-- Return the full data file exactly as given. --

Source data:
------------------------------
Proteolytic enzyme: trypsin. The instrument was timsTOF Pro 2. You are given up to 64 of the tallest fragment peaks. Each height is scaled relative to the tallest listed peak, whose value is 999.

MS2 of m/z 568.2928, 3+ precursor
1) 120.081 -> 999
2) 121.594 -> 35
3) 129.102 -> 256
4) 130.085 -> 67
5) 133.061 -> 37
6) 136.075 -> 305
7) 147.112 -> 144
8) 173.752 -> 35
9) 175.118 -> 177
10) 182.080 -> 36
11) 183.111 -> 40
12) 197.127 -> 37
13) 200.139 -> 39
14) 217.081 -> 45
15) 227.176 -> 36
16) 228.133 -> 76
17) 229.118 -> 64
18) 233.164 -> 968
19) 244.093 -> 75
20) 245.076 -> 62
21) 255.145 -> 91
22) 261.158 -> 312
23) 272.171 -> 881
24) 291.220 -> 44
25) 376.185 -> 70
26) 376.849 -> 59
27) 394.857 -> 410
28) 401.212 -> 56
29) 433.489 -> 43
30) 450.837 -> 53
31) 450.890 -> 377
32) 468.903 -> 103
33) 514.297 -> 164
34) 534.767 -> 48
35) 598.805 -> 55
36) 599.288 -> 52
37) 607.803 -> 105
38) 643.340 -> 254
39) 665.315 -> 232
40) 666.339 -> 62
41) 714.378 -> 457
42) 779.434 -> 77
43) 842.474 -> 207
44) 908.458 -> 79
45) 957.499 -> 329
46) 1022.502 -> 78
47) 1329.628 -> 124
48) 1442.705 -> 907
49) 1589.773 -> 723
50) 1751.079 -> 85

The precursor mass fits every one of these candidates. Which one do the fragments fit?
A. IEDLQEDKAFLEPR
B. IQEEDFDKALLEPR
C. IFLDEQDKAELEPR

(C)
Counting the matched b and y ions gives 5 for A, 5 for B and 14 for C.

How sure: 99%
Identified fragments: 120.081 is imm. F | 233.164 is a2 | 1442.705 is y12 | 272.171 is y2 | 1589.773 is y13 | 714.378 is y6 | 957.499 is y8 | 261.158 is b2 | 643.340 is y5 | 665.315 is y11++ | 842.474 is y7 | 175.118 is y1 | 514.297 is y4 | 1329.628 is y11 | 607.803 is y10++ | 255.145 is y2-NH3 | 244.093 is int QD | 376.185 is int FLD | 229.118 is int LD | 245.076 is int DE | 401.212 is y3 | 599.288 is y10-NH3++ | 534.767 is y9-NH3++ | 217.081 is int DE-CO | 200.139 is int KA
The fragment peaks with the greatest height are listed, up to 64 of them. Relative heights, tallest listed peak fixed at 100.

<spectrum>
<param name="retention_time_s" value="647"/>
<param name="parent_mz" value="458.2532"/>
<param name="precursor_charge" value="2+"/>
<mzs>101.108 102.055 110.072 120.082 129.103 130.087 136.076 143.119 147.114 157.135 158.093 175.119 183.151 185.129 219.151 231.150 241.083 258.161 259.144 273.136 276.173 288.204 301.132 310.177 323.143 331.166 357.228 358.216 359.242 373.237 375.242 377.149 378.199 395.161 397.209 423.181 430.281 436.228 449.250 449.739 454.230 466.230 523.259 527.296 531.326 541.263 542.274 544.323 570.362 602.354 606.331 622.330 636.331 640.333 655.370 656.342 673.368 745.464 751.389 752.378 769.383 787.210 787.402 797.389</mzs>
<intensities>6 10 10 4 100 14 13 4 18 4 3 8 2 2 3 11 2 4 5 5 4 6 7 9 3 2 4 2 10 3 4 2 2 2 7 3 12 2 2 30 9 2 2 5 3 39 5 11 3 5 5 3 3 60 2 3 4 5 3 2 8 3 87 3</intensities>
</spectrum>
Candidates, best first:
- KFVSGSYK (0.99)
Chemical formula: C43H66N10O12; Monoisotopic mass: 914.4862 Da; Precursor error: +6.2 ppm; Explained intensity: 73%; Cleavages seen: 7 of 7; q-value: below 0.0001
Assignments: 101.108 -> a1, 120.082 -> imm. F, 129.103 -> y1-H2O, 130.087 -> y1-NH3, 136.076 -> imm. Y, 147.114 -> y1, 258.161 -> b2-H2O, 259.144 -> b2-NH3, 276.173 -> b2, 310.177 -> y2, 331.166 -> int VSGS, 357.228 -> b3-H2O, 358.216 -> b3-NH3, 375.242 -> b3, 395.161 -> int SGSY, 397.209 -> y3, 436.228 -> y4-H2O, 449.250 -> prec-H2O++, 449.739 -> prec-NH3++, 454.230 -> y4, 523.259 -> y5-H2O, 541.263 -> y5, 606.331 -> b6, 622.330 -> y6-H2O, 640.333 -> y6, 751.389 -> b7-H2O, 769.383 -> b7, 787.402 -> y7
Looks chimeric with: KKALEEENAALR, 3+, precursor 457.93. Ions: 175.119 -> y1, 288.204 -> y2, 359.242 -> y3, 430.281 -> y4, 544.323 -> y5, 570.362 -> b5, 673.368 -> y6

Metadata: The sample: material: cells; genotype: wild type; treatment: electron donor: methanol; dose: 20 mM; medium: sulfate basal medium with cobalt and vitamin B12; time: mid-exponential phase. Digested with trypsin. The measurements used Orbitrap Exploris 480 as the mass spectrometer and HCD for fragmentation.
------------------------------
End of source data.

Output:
Proteolytic enzyme: trypsin. The instrument was timsTOF Pro 2. You are given up to 64 of the tallest fragment peaks. Each height is scaled relative to the tallest listed peak, whose value is 999.

MS2 of m/z 568.2928, 3+ precursor
1) 120.081 -> 999
2) 121.594 -> 35
3) 129.102 -> 256
4) 130.085 -> 67
5) 133.061 -> 37
6) 136.075 -> 305
7) 147.112 -> 144
8) 173.752 -> 35
9) 175.118 -> 177
10) 182.080 -> 36
11) 183.111 -> 40
12) 197.127 -> 37
13) 200.139 -> 39
14) 217.081 -> 45
15) 227.176 -> 36
16) 228.133 -> 76
17) 229.118 -> 64
18) 233.164 -> 968
19) 244.093 -> 75
20) 245.076 -> 62
21) 255.145 -> 91
22) 261.158 -> 312
23) 272.171 -> 881
24) 291.220 -> 44
25) 376.185 -> 70
26) 376.849 -> 59
27) 394.857 -> 410
28) 401.212 -> 56
29) 433.489 -> 43
30) 450.837 -> 53
31) 450.890 -> 377
32) 468.903 -> 103
33) 514.297 -> 164
34) 534.767 -> 48
35) 598.805 -> 55
36) 599.288 -> 52
37) 607.803 -> 105
38) 643.340 -> 254
39) 665.315 -> 232
40) 666.339 -> 62
41) 714.378 -> 457
42) 779.434 -> 77
43) 842.474 -> 207
44) 908.458 -> 79
45) 957.499 -> 329
46) 1022.502 -> 78
47) 1329.628 -> 124
48) 1442.705 -> 907
49) 1589.773 -> 723
50) 1751.079 -> 85

The precursor mass fits every one of these candidates. Which one do the fragments fit?
A. IEDLQEDKAFLEPR
B. IQEEDFDKALLEPR
C. IFLDEQDKAELEPR

(C)
Counting the matched b and y ions gives 5 for A, 5 for B and 14 for C.

How sure: 99%
Identified fragments: 120.081 is imm. F | 233.164 is a2 | 1442.705 is y12 | 272.171 is y2 | 1589.773 is y13 | 714.378 is y6 | 957.499 is y8 | 261.158 is b2 | 643.340 is y5 | 665.315 is y11++ | 842.474 is y7 | 175.118 is y1 | 514.297 is y4 | 1329.628 is y11 | 607.803 is y10++ | 255.145 is y2-NH3 | 244.093 is int QD | 376.185 is int FLD | 229.118 is int LD | 245.076 is int DE | 401.212 is y3 | 599.288 is y10-NH3++ | 534.767 is y9-NH3++ | 217.081 is int DE-CO | 200.139 is int KA
The fragment peaks with the greatest height are listed, up to 64 of them. Relative heights, tallest listed peak fixed at 100.

<spectrum>
<param name="retention_time_s" value="647"/>
<param name="parent_mz" value="458.2532"/>
<param name="precursor_charge" value="2+"/>
<mzs>101.108 102.055 110.072 120.082 129.103 130.087 136.076 143.119 147.114 157.135 158.093 175.119 183.151 185.129 219.151 231.150 241.083 258.161 259.144 273.136 276.173 288.204 301.132 310.177 323.143 331.166 357.228 358.216 359.242 373.237 375.242 377.149 378.199 395.161 397.209 423.181 430.281 436.228 449.250 449.739 454.230 466.230 523.259 527.296 531.326 541.263 542.274 544.323 570.362 602.354 606.331 622.330 636.331 640.333 655.370 656.342 673.368 745.464 751.389 752.378 769.383 787.210 787.402 797.389</mzs>
<intensities>6 10 10 4 100 14 13 4 18 4 3 8 2 2 3 11 2 4 5 5 4 6 7 9 3 2 4 2 10 3 4 2 2 2 7 3 12 2 2 30 9 2 2 5 3 39 5 11 3 5 5 3 3 60 2 3 4 5 3 2 8 3 87 3</intensities>
</spectrum>
Candidates, best first:
- KFVSGSYK (0.99)
Chemical formula: C43H66N10O12; Monoisotopic mass: 914.4862 Da; Precursor error: +6.2 ppm; Explained intensity: 73%; Cleavages seen: 7 of 7; q-value: below 0.0001
Assignments: 101.108 -> a1, 120.082 -> imm. F, 129.103 -> y1-H2O, 130.087 -> y1-NH3, 136.076 -> imm. Y, 147.114 -> y1, 258.161 -> b2-H2O, 259.144 -> b2-NH3, 276.173 -> b2, 310.177 -> y2, 331.166 -> int VSGS, 357.228 -> b3-H2O, 358.216 -> b3-NH3, 375.242 -> b3, 395.161 -> int SGSY, 397.209 -> y3, 436.228 -> y4-H2O, 449.250 -> prec-H2O++, 449.739 -> prec-NH3++, 454.230 -> y4, 523.259 -> y5-H2O, 541.263 -> y5, 606.331 -> b6, 622.330 -> y6-H2O, 640.333 -> y6, 751.389 -> b7-H2O, 769.383 -> b7, 787.402 -> y7
Looks chimeric with: KKALEEENAALR, 3+, precursor 457.93. Ions: 175.119 -> y1, 288.204 -> y2, 359.242 -> y3, 430.281 -> y4, 544.323 -> y5, 570.362 -> b5, 673.368 -> y6

Metadata: The sample: material: cells; genotype: wild type; treatment: electron donor: methanol; dose: 20 mM; medium: sulfate basal medium with cobalt and vitamin B12; time: mid-exponential phase. Digested with trypsin. The measurements used Orbitrap Exploris 480 as the mass spectrometer and HCD for fragmentation.